More practically, there are species who cannot interbreed, but both can breed with a third species without any problem. Actually, there are "ring species" that are made up of half a dozen or more populations, each of which can breed with it's two neighbors and no others, but the breeding relationships form a complete circle. So, where do you draw the line?

RE: Precisely defined vagueness
By Ringold on 8/10/2012 3:22:53 PM , Rating: 1
That's because there is no line.

I can't be the only one that has certain people come to mind and think "this explains a lot, actually."

More seriously though, this has all been quietly noted in some realms of science for a long time, but political correctness strikes fear deep in to the hearts of researchers as it could, possibly, reopen bigoted debates on racism if genetic differences started reappearing in a more public debate.

RE: Precisely defined vagueness
By Argon18 on 8/10/2012 3:52:54 PM , Rating: 2
why would it "reopen bigoted debates on racism"? why couldn't it open intelligent constructive dialog on human race differences?

By Jackthegreen on 8/10/2012 8:21:53 PM , Rating: 2
I think you give people more credit than they deserve on this. There will be racist people who cling to the notion of the differences in human races meaning some of them are better than others and who will have a bit more to stand on if we start publicly going over more of the differences in detail. Thankfully those people are becoming fewer with each day, but it will probably take a while longer before those people are enough of a minority that they can't cause problems.

RE: Precisely defined vagueness
By Jeffk464 on 8/11/2012 3:20:33 PM , Rating: 1
reopen bigoted debates on racism if genetic differences started reappearing in a more public debate.

Uhm, there are genetic differences between red hair and brown hair, between brown eyes and green eyes, etc. Your genes created everything about you so how can they not play a role?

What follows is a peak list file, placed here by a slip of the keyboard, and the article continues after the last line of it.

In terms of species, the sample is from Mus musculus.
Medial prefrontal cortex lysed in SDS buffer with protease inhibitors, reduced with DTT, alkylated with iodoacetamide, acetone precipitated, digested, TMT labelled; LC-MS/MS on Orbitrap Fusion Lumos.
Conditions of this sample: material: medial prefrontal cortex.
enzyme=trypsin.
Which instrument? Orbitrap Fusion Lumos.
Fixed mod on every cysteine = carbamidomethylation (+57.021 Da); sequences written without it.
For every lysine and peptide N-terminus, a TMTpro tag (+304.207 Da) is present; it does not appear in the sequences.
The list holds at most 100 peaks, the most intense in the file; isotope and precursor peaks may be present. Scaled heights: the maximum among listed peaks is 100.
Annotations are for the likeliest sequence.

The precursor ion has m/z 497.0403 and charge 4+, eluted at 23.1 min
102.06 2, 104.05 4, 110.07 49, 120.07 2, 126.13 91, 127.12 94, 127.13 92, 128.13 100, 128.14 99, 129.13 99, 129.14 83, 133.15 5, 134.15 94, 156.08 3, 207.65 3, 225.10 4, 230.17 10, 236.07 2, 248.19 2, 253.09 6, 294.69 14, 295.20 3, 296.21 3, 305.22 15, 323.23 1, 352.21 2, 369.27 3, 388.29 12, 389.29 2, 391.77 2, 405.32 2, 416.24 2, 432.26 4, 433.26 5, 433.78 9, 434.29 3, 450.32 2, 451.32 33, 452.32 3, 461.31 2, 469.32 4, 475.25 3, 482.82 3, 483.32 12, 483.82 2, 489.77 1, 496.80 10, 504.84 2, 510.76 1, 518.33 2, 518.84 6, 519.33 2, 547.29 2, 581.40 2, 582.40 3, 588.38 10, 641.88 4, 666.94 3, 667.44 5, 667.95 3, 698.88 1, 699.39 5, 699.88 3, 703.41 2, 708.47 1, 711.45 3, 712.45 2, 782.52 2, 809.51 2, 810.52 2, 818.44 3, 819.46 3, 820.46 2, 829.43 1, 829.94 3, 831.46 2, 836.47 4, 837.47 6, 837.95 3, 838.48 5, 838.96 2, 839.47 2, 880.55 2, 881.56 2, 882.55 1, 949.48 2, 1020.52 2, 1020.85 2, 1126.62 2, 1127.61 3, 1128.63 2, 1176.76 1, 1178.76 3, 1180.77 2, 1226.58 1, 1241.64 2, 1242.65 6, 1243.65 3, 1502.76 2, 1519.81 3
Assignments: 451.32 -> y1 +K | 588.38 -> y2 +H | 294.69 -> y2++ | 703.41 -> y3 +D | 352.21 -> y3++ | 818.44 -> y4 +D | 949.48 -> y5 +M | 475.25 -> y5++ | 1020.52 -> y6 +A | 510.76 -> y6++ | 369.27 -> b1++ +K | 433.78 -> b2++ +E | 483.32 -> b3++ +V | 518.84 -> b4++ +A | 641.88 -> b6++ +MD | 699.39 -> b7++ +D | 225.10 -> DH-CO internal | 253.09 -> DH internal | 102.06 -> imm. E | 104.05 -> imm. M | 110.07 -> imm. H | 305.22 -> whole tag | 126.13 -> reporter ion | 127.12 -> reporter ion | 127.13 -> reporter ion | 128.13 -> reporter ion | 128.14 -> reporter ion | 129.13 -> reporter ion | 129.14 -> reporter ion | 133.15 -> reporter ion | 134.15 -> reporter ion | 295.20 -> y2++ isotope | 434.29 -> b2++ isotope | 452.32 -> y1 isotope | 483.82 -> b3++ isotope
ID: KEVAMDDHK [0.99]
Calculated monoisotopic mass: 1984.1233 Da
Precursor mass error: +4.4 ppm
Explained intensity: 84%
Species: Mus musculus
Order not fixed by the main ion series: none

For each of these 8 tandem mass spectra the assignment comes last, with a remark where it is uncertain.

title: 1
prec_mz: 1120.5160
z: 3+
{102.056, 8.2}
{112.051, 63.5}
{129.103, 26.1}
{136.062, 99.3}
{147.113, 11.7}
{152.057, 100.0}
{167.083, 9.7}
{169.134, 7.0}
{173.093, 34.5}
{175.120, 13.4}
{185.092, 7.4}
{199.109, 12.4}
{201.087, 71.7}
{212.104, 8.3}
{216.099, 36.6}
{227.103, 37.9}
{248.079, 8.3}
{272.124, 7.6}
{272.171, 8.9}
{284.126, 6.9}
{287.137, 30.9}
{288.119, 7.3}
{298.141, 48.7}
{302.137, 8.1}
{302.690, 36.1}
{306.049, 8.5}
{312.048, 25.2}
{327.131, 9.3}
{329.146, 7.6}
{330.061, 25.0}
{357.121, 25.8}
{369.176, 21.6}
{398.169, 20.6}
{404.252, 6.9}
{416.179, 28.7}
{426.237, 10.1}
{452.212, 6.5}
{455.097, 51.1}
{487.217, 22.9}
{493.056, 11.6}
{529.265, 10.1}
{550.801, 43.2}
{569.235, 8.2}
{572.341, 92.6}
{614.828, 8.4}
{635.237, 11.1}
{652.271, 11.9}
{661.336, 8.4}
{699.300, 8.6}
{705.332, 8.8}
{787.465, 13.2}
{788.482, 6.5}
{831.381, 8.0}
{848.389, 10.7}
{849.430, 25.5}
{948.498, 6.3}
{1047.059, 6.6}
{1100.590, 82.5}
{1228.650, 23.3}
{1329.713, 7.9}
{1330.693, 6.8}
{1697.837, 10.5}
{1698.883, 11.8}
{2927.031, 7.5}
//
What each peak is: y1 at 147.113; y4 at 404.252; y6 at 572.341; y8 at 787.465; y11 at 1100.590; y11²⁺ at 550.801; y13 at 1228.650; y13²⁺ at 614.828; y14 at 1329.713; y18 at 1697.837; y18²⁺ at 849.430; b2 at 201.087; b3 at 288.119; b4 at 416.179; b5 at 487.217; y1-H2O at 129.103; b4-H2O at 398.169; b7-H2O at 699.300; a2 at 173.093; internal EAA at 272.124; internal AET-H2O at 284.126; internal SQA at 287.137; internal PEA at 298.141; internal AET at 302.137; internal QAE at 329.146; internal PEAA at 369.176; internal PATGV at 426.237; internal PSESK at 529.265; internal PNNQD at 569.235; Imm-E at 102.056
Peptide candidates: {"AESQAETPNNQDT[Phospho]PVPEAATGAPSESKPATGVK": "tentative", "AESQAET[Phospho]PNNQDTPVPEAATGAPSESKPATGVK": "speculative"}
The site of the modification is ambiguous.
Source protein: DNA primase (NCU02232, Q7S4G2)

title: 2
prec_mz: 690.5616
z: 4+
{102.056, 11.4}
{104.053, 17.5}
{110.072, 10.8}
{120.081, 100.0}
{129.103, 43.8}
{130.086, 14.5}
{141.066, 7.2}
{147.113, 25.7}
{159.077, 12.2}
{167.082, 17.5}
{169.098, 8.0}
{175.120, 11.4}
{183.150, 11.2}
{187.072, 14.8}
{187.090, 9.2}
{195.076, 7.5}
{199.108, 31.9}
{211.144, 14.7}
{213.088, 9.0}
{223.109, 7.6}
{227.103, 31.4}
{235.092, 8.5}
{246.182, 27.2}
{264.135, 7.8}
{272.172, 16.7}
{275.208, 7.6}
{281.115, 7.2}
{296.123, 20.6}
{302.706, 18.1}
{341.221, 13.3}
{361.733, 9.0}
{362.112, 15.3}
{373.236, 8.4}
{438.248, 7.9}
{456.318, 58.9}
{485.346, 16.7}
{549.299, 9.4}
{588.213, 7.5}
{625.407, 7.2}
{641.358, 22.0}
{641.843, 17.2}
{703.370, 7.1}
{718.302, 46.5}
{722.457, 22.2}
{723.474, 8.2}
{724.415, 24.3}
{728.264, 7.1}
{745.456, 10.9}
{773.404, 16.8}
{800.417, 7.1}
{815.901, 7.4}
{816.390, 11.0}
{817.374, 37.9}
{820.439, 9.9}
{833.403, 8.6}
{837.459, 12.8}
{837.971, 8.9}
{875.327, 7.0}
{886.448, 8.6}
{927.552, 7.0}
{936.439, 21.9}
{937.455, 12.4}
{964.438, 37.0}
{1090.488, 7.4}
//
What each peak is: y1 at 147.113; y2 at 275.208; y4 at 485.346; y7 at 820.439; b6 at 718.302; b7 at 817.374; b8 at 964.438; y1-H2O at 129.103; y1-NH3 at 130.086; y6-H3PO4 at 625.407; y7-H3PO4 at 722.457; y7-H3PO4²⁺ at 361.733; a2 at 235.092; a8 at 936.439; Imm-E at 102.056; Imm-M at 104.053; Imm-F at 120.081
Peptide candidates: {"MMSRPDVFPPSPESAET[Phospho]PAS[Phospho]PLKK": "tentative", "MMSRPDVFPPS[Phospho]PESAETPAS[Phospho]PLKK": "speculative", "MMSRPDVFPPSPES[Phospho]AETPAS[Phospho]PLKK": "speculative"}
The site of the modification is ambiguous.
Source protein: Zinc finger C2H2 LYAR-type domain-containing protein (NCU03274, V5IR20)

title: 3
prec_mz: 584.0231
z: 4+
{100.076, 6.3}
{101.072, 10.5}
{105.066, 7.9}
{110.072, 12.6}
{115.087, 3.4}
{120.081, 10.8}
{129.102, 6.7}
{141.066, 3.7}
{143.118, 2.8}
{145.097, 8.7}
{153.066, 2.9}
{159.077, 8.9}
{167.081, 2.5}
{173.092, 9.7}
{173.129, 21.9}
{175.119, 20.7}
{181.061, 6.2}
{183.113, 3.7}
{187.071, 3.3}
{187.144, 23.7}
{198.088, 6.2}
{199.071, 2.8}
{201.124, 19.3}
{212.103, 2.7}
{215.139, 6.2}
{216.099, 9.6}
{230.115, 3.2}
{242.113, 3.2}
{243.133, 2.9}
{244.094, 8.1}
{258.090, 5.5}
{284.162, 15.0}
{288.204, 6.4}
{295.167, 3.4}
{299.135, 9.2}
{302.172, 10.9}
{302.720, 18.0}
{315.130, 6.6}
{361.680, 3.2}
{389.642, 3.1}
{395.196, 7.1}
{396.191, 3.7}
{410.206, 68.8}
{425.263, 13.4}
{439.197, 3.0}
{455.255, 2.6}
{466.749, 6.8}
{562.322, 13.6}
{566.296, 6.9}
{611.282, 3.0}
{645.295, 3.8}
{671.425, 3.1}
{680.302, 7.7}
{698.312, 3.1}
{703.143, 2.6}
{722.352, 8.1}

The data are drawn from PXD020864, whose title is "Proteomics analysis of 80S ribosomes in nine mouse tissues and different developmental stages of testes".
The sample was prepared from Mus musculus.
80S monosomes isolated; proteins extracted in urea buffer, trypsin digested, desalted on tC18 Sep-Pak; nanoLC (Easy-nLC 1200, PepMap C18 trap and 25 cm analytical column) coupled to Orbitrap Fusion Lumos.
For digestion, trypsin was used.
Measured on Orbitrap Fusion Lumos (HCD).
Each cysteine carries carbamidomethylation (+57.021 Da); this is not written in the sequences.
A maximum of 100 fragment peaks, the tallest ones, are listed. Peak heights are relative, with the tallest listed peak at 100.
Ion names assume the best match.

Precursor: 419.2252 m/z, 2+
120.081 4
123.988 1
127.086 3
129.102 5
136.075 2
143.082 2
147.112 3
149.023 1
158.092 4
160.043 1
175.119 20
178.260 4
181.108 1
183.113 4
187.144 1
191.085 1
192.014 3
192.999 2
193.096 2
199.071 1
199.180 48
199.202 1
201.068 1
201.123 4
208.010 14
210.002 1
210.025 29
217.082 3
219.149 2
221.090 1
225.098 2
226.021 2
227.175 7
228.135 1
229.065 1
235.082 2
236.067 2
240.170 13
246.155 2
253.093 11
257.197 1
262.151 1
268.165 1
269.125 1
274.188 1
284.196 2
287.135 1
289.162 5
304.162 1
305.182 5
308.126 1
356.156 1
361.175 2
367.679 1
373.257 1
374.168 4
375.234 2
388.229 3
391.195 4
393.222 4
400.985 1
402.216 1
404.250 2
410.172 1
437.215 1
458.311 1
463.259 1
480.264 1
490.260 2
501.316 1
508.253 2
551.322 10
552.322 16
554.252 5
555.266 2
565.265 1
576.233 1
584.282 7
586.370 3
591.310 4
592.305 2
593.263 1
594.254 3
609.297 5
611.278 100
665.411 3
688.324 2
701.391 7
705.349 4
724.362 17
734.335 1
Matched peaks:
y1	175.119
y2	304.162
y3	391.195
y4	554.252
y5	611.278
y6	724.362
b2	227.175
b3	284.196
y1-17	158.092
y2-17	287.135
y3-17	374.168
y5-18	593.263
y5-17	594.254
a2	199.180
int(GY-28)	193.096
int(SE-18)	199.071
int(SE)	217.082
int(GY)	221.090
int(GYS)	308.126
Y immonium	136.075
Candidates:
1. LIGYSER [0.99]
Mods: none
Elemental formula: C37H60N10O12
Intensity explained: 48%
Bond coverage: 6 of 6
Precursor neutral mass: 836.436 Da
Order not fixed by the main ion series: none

RE: Precisely defined vagueness
By Jeffk464 on 8/11/2012 3:21:38 PM , Rating: 3
You can't deny reality because it doesn't fit in with what you want to believe.

By foolsgambit11 on 8/11/2012 6:34:55 PM , Rating: 1
Tell that to the religious....

RE: Precisely defined vagueness
By MEZTEK on 8/13/2012 10:50:18 AM , Rating: 2
Your discussions of no or little genetic boundaries and that cross species breeding via a common third species is unheard of. This ring of species concept intrigues me. Now, that the other two HOMO species are gone, what can Humans breed with, APES? Are Apes within our ring? Is that possible? If Humans no longer have a breeding ring, then are we not a distinct and unique species?

RE: Precisely defined vagueness
By trumpeter001 on 8/12/2012 4:05:34 PM , Rating: 3
Everyone overcomplicates this much more than is necessary.

We have used Kingdom, Phylum, Class, Order, Family, Genus, and Species (KPCOFGS) to define life for years. Species is the end of the line. In order to differentiate life of the same genus, they are separated into species.

A Mastiff is a different species than a Great Dane, but they can still bread and share genetic code.

In the end it does not make a difference, it is all just a system to classify what we discover. It does not change who we are.

RE: Precisely defined vagueness
By Belard on 8/15/2012 5:26:42 AM , Rating: 2
Well said

To Drycrust3: Neanderthal of course, have been around longer than modern mankind. But they were not as advanced as humans, they never really evolved. While man came, killed them off and learned how to do so much more.

Yes, there was interbreeding between the two (who knows why. Animals will have sex with anything. bestiality, etc. Even a dolphin will attempt to mate with humans... not recommend to be swimming naked with! They are horny bastards) But of course, there would never be offspring from that!

The lighter/fair skin tone comes from the Neanderthal genetics (very little) when the last modern man left Africa and made their way to Europe.